HC Deb 14 April 1970 vol 799 cc1206-8
Q2. Mrs. Renée Short

asked the Prime Minister what discussions he has now had with the Trades Union Congress about Great Britain's application to enter the Common Market; and if he will make a statement.

Q6. Mr. Edward M. Taylor

asked the Prime Minister what arrangements he has made to consult the Trade Union Congress on the negotiations on Great Britain's proposed entry to the Common Market.

The Prime Minister

There was a very full discussion of Britain and the Common Market at the meeting of the National Economic Development Council on 16th March and I shall also be discussing this with members of the Economic Committee of the T.U.C. on 28th April.

Mrs. Renée Short

As the economy of the country is growing stronger every month, for which the Government deserve great credit, is it not clear that the trade unions will do everything they can to oppose anything which will jeopardise the situation? As the gross hourly industrial wage in this country is better than that in almost all the other countries of the Common Market, according to the latest figures available, and the cost of living is lower than in all of them, will my right hon. Friend give a categorical undertaking to the House that he will not agree to any decision to take us into the Common Market which is likely to put increased economic burdens on the shoulders of the working people of this country?

The Prime Minister

The fact that, to use my hon. Friend's phrase, the economy of the country is growing stronger every month did not stop the right hon. Gentleman opposite selling Britain short again to the Foreign Press Association yesterday, with his usual selection of figures. I hope that he will read today what he said after last year's Budget about balance of payments prospects—if he would like to be reminded of those words.

On the latter part of my hon. Friend's question, the Trades Union Congress representatives have made clear in their discussions, for example, in the N.E.D.C. that they were in favour of negotiations being started and pursued with determination. But, like most hon. Members in this House, they will want to be aware of all the facts resulting from the negotiations before reaching their own decision and they have undertaken to call a meeting of affiliated unions to decide their attitude when the terms of entry are known.

Mr. Edward M. Taylor

Does the Prime Minister agree that there is considerable anxiety in Scotland over the fact that entry into the E.E.C. would virtually outlaw the policy of industrial development certificates which, under Governments of both parties, has brought new growth industries to Scotland? Would he promise to discuss this important question with the Scottish T.U.C. when he comes to Scotland?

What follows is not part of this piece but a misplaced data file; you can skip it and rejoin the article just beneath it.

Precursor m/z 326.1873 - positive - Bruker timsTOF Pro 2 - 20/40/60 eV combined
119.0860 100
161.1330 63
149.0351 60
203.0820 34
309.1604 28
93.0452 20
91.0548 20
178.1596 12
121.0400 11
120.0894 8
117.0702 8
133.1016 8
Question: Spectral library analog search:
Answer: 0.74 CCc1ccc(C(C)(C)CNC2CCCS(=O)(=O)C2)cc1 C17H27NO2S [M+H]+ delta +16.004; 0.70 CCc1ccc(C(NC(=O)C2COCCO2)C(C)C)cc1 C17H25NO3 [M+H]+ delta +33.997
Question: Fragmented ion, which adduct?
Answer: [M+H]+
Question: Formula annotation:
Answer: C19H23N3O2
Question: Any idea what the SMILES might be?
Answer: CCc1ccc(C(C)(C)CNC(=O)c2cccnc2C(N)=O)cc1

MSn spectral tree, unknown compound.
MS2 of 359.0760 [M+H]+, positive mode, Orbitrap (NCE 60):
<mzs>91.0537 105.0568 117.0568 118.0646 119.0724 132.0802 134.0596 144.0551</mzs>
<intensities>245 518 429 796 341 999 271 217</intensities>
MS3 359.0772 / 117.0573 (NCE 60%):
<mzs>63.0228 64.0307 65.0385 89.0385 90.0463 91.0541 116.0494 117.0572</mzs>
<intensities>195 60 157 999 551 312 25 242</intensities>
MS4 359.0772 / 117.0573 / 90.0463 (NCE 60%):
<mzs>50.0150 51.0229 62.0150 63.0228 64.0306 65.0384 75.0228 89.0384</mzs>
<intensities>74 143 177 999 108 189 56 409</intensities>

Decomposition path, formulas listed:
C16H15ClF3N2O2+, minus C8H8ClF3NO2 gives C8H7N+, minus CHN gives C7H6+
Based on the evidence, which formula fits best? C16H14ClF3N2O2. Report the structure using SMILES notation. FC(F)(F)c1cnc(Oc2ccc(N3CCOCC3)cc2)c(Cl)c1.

The Prime Minister

I do not accept the hon. Gentleman's premise. When we debated the regional aspects of possible entry at the time of Britain's application a number of us produced some arguments against what the hon. Gentleman has in mind. On the question of i.d.c's, I I thought it was increasingly the policy of those supported by the hon. Gentleman to get rid of those constraints on the freedom of private enterprise and to abolish other forms of help. The first part is the policy of the C.B.I. and the latter part is, I understand, the policy of right hon. Gentlemen in relation to investment grants and to their criticism of the aluminium smelter and other schemes.

Mr. Hooley

Has my right hon. Friend observed the fantastic tangle that the Common Market countries are getting themselves into over wine surpluses, agricultural policies and the value-added tax? Would it not be as well to let them sort out these problems for themselves before continuing our hot-foot desire to get into this tangle ourselves?

The Prime Minister

I think there is no doubt that they will sort out these problems which still await settlement before negotiations get very far. I do not think it will be an argument for our deferring our application while some of these matters are settled.

Mrs. Ewing

Is the Prime Minister aware that the trade union movement in the Common Market in its dealings with employers is organised on undemocratic and monolithic lines? Is he further aware that the Scottish National Party is the only party to have pointed this out, or does the Prime Minister of Great Britain prefer to turn a blind eye to all the undesirable and undemocratic features of the Common Market?

The Prime Minister

I never turn a blind eye to the hon. Lady. If she tells me that these matters are undemocratically worked out in the Common Market, both on the employers' side and on the trade union side, I would be glad if she would send me a memorandum on this matter, following her prolonged investigation on her recent visit to the Continent. I would be glad to study it. I know that the trade union movements in the Six are extremely anxious to see the Common Market strengthened and their own efforts strengthened by the adhesion of Britain, with our own strong trade union movement, and other countries.